The new masters of maskirovka – TTG

KHARKIV /1440 UTC 9 SEP/ Ukrainian forces have reached the Oskil River south of the important transport and rail center of Kupiansk.  Russian units  are in increasing disarray with the capture of Russian Lieutenant General Andrei Sychevoi, who was the frontal commander.

KHARKIV/ 2300 UTC 9 SEP/ Late reports on 9 SEP indicate that some Ukrainian task units have engaged Russian armor within the city limits of Izium. At present, Ukrainian artillery commands the only road entering or leaving Izium, the 0-211437. This will seal the urban battle space.

Comment: I’ve seen rumors of fighting reaching Izium all day. I haven’t seen any refutations of those rumors. If the map above is accurate, this could be the first major cauldron, outside of Mariupol, of the war. Should be a couple more Russian general officers in this one. With a few more speedy thrusts, perhaps we’ll see mass surrenders rather than mass slaughter. That would be costly for Ukraine.

The success of this offensive was made possible by Ukraine’s deception on a grand scale. The coming assault on Kherson was telegraphed loudly over the entire summer. Sufficient forces were deployed to this front to reinforce the deception. Long range fires and partisan activity were visibly preparing the battlefield for the expected offensive. After all, this was the logical objective for the long awaited  counteroffensive. Even the conduct of the counteroffensive, once it was launched, appeared to give the Russians the illusion of a successful defense if only they committed enough forces, logistics and attention.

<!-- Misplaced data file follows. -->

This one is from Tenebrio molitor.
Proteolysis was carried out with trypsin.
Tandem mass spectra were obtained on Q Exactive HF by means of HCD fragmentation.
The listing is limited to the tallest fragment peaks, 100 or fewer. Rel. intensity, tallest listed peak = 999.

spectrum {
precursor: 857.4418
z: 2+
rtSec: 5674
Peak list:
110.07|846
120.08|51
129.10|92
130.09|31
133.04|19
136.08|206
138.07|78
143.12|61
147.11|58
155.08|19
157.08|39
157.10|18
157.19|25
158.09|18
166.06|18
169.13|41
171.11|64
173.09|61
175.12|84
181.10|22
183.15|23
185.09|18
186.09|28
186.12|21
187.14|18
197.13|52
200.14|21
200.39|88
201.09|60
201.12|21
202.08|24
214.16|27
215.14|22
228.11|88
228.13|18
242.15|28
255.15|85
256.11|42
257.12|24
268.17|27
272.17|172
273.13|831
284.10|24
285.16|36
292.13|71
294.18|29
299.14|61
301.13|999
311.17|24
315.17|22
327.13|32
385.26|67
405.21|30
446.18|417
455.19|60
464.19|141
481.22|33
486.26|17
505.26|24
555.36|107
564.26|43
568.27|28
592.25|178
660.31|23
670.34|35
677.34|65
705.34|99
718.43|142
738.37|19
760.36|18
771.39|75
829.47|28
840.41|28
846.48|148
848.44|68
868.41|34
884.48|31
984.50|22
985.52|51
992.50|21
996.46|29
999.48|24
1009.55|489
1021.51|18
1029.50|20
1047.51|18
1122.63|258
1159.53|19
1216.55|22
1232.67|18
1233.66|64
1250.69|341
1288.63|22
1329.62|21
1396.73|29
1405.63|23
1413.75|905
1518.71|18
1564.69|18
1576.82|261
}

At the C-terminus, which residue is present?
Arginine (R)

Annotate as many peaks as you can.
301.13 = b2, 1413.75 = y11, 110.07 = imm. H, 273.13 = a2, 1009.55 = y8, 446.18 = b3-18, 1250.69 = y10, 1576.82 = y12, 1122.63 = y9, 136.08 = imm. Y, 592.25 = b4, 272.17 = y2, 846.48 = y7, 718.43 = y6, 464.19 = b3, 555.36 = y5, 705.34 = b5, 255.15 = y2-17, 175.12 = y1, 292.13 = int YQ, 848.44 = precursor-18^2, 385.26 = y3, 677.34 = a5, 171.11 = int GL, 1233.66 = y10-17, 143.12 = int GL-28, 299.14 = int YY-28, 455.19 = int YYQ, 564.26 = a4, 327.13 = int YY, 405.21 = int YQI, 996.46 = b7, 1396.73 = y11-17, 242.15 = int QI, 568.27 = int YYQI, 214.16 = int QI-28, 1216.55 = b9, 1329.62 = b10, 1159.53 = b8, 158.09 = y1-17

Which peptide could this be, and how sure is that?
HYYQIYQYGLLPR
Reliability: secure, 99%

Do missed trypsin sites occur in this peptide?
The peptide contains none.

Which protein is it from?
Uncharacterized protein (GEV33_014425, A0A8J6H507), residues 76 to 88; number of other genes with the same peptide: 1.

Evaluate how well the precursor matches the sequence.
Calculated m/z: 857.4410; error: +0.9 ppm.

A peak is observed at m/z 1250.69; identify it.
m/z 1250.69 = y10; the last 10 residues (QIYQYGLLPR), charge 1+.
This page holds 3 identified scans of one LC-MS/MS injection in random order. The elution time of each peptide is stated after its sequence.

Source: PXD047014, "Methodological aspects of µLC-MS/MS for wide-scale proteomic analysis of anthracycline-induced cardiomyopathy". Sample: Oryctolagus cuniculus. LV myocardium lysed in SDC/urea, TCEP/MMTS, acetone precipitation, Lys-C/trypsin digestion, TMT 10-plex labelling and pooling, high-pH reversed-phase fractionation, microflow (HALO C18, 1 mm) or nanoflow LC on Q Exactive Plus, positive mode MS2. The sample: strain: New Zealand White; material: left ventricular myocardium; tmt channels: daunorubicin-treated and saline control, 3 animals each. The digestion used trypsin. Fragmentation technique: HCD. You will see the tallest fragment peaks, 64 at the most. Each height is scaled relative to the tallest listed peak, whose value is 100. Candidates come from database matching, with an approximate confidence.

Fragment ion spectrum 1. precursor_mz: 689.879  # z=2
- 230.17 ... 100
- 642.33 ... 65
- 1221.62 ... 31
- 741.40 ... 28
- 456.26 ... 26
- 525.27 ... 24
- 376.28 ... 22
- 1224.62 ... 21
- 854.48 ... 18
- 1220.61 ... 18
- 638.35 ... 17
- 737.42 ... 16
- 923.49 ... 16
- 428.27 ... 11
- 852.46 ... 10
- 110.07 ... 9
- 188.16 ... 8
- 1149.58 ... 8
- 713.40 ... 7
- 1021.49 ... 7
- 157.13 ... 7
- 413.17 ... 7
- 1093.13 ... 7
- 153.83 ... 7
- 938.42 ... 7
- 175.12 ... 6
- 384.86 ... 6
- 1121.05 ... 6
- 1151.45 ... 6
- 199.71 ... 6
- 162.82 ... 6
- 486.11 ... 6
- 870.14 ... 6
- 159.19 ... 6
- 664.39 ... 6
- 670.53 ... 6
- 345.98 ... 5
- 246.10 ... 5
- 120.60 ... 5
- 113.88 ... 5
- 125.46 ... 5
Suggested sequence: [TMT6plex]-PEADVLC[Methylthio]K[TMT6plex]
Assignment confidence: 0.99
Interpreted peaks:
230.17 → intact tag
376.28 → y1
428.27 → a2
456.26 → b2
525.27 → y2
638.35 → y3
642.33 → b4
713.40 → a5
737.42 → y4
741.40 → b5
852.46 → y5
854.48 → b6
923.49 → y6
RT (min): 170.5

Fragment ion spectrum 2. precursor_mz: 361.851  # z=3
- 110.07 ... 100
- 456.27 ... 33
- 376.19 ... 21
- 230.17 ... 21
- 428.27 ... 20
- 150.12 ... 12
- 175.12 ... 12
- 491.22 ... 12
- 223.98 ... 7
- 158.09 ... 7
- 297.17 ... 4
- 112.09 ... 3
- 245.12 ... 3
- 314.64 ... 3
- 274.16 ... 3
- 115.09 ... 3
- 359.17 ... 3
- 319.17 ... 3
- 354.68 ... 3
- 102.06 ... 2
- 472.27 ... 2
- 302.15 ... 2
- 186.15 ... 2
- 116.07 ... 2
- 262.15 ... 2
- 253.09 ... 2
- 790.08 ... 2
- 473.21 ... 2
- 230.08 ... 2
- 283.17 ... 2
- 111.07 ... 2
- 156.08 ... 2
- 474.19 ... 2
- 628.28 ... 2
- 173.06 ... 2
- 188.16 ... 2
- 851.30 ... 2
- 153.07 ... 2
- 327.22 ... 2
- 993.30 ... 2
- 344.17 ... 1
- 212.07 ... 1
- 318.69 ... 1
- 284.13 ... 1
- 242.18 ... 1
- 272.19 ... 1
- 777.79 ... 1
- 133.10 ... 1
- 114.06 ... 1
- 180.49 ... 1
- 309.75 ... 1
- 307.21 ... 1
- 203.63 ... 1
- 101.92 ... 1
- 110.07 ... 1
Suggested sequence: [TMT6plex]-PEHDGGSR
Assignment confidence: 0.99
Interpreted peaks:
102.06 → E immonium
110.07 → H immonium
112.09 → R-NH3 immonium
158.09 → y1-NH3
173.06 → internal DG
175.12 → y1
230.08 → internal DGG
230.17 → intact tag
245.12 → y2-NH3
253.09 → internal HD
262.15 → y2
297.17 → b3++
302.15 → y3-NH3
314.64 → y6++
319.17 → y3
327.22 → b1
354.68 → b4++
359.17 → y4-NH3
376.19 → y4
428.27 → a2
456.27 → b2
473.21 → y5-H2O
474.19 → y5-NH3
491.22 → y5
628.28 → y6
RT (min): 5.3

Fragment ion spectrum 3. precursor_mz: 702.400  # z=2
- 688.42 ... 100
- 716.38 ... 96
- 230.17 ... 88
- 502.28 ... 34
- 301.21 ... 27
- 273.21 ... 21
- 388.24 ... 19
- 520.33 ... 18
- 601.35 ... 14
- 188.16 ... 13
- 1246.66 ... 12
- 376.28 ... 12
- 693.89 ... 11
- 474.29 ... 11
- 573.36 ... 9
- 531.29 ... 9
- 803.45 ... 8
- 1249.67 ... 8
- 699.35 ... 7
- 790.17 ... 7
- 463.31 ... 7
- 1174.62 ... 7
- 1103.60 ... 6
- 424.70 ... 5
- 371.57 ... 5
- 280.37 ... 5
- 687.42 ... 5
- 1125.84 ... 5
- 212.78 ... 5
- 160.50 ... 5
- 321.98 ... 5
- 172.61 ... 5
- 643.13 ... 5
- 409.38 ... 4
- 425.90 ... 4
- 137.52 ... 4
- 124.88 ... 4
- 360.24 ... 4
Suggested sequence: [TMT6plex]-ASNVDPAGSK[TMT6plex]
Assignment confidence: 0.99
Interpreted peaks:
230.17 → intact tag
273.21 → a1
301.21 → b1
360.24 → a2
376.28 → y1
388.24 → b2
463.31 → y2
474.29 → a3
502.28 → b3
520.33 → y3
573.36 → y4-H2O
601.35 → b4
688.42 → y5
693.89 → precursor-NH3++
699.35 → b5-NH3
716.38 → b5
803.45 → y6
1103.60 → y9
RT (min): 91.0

Meanwhile, Ukraine managed to mass enough fresh troops in the east to launch a surprise counteroffensive where the Russian line was weakest. Surprisingly, this spot was practically on the Russian border. This attack needed the element of surprise that the Kherson attack deliberately lacked. The Kupiansk thrust was coordinated with supporting attacks towards Lyman and Izium itself. Well, as the Brits say, he who dares, wins.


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46 Responses to The new masters of maskirovka – TTG

  1. Worth Pointing Out says:

    “The success of this offensive was made possible by Ukraine’s deception on a grand scale”


    I posted a comment on this very site on August 31 that the purpose of the Kherson “offensive” was to panic the Russian General Staff into deploying the 3rd Army Corp to the Kherson region, after which the Ukrainians would make a lunge towards Izyium.